A few of the points that stayed with me: - Media portrayals and rhetoric that criminalize and commodify the immigrant experience. If you want to change opinions, if you want to help people understand other cultures, other lives, the best way is through stories and personal connections. He's a Pulitzer Prize winning journalist who discovered he was undocumented when he went to apply for a driver's license at age 16 Here's another book every American should read. Book short and personal but does a good job of conveying the confusion and misperceptions about the current immigration policies in this country. Vargas aims to change the dialogue around immigration in a way analogous to the changed reality around gay marriage.
This is a book about lying to get by, about families, and about what it means to not really have a home. One of my former students, a student who was student body president his senior year, was detained when his undocumented status was notice as he was on the Dean's list at the University of Washington. I have a deeper appreciation and understanding of the sacrifices my parents made coming to America from the Philippines. This book is about homelessness, not in a traditional sense, but in the unsettled, unmoored psychological state that undocumented immigrants like myself find ourselves in. After 25 years of living illegally in a country that does not consider me one of its own, this book is the closest thing I have to freedom. I'm a librarian at a high school where I believe a number of our students are undocumented. Hearing how someone offered to marry him was also a very familiar moment.
It's a powerful piece of writing about a deeply unjust system, and the cost that system has on ordinary lives. Some of have been fortunate enough to have our path to citizenship given to us by nature of our birth doing nothing to earn it. Each ticket option comes with a hardcover copy of Dear America. It is the story of one real person behind the statistics. Vargas, amongst others, is a testament to the many ways of being American.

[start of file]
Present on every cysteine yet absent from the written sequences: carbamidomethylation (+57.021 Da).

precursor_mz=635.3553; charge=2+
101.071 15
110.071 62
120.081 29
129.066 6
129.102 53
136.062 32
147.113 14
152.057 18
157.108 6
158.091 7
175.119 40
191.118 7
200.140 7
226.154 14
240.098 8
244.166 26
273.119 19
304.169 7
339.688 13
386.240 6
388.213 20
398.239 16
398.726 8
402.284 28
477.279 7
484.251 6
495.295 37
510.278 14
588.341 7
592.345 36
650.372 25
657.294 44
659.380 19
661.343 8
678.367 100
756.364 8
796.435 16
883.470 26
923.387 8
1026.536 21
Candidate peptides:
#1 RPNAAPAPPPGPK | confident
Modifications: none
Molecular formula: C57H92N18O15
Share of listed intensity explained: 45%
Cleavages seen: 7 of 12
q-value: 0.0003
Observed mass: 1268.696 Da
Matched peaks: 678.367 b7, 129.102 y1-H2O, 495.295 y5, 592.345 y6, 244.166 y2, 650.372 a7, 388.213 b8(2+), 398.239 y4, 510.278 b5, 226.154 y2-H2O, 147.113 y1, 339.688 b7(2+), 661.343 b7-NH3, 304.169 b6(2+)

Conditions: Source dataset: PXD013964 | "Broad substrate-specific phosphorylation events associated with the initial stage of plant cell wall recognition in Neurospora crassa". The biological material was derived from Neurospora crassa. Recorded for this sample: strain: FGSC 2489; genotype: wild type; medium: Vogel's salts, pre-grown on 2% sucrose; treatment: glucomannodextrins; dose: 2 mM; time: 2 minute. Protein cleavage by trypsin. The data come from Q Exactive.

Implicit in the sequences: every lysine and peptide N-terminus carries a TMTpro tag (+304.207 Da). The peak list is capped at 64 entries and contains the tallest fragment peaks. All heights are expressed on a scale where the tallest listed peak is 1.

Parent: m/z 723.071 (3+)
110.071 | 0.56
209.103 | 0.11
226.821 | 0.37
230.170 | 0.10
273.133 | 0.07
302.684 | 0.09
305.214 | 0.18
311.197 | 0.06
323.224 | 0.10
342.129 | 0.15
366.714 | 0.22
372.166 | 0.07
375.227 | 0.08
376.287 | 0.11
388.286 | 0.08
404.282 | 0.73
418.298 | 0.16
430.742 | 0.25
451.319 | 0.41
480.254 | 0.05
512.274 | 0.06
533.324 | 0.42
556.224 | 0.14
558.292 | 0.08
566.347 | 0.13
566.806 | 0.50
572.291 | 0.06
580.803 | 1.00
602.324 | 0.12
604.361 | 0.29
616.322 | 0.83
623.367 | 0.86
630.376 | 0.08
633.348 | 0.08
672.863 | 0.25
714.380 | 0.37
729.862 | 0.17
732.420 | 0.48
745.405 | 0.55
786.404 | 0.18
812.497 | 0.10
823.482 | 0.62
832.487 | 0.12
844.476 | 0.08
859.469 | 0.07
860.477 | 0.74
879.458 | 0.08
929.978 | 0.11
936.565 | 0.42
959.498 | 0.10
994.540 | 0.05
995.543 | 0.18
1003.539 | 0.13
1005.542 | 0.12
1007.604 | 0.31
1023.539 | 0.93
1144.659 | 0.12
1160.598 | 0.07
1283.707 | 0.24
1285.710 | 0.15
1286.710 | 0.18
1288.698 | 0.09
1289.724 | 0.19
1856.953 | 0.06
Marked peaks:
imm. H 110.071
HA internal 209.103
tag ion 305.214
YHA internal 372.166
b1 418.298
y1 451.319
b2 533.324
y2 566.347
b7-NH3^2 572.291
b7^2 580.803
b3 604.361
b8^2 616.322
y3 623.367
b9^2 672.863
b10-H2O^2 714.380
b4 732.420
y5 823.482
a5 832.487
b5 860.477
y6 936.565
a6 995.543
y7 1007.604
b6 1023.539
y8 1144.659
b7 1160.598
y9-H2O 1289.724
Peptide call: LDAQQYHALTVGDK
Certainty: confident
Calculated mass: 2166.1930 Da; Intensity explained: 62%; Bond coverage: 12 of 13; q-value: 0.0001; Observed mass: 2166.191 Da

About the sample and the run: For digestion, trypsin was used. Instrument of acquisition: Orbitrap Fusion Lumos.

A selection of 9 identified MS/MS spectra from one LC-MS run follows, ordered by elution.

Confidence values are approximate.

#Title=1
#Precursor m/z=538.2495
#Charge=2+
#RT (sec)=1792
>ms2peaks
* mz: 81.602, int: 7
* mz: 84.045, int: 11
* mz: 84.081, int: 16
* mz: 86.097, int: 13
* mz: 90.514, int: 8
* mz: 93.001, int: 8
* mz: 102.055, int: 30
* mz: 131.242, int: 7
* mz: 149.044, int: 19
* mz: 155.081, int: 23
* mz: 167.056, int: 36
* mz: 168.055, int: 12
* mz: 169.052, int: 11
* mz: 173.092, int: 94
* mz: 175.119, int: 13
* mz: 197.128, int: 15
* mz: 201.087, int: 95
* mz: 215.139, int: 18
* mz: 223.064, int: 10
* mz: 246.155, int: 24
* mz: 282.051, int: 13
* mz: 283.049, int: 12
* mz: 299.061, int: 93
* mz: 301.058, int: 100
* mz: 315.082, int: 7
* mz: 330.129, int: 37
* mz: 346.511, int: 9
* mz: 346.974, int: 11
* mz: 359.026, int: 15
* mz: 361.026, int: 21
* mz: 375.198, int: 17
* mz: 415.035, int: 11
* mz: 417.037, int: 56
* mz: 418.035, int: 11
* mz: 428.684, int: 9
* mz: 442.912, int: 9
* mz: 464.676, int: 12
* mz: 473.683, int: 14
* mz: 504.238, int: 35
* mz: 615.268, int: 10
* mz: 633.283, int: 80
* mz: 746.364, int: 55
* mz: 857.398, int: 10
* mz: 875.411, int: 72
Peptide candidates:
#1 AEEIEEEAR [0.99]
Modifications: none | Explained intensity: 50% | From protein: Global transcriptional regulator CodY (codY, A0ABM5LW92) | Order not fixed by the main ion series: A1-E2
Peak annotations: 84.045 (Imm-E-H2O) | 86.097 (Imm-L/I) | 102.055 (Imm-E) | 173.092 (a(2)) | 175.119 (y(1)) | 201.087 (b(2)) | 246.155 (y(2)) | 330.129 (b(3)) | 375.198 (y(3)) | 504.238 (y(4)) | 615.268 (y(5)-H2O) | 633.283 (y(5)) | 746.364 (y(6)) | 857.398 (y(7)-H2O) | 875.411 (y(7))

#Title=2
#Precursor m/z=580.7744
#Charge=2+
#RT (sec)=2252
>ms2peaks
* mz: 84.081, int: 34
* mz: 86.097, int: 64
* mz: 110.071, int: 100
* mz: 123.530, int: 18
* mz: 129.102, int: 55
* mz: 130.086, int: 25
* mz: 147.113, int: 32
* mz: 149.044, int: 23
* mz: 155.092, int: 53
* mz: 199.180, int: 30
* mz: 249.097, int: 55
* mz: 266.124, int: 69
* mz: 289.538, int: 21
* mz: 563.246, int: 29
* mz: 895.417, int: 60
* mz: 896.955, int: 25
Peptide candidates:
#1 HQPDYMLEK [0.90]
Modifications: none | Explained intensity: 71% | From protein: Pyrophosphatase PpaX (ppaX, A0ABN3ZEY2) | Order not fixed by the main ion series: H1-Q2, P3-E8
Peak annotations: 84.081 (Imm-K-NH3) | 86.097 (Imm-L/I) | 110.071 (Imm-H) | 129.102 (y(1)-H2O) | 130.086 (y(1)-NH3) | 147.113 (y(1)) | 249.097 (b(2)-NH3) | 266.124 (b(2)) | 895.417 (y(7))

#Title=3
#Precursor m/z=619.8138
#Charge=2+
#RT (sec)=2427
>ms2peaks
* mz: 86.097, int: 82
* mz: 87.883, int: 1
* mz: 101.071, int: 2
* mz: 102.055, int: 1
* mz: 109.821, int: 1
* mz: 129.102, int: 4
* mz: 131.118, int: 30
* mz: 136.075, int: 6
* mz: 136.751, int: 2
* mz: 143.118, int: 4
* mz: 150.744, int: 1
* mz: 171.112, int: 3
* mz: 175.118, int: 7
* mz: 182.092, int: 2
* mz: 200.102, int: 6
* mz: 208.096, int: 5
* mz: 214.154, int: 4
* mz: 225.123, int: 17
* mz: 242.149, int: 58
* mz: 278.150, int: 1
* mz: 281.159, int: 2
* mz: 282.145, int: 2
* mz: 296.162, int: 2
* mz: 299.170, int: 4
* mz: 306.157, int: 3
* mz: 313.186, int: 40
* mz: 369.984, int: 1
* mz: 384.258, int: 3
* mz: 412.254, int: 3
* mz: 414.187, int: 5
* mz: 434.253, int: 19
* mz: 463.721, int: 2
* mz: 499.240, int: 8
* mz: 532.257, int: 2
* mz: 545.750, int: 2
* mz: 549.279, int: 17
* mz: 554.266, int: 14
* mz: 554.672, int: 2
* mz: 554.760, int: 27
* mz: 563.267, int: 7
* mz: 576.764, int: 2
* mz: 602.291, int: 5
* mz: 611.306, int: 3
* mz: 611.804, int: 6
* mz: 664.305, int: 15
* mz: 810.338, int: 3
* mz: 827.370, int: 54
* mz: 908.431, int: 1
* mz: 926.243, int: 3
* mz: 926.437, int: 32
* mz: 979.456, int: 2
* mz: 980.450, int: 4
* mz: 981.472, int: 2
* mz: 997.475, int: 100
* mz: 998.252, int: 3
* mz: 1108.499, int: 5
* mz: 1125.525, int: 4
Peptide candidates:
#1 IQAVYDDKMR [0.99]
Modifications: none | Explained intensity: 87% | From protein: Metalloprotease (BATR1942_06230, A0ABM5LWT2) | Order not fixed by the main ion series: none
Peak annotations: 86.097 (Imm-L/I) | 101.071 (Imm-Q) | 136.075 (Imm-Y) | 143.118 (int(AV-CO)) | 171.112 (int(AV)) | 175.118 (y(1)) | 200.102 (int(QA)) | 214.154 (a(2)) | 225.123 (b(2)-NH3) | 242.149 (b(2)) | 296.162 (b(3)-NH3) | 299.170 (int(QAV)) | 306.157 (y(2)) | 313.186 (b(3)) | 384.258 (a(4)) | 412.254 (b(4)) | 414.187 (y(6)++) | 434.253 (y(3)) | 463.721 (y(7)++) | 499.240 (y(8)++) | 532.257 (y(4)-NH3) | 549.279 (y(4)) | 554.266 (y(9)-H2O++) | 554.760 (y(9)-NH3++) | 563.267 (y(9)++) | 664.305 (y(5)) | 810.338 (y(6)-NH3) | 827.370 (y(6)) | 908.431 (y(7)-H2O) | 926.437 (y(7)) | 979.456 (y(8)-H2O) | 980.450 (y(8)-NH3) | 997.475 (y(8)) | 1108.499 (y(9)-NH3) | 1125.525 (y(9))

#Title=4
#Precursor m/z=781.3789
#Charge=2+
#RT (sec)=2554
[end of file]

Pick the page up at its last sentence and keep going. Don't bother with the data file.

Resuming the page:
Many people are fleeing awful conditions in their home countries, where gangs threaten them or their family members. What would you do if your home wasn't safe and your children were dying? I appreciated Vargas's tremendous courage and honesty in sharing all the details of his story, even when they weren't pretty. I was born in the Philippines. This book is about constantly hiding from the government and, in the process, hiding from ourselves. For more information about his book tour visit. He was released in eight hours. This is one of the many questions Vargas asks over and over again throughout the course of the book.
Young Vargas was sent to live with his grandparents and extended family, and waited for his mother to arrive spoiler alert: she never does. At age 12 his mother sent him to the United States to live with her parents. How could this be happening in our country today? This book——at its core——is not about immigration at all. Now, a new book explores the personal pain of navigating life as an undocumented immigrant. As one learns in Dear America, Jose Antonio Vargas was sent to the United States in 1993 at the age of 12 from the Philippines to live with his grandparents, who were naturalized citizens. Recommended for all readers interested in immigration issues and American identity. Some of have been fortunate enough to have our path to citizenship given to us by nature of our birth doing nothing to earn it.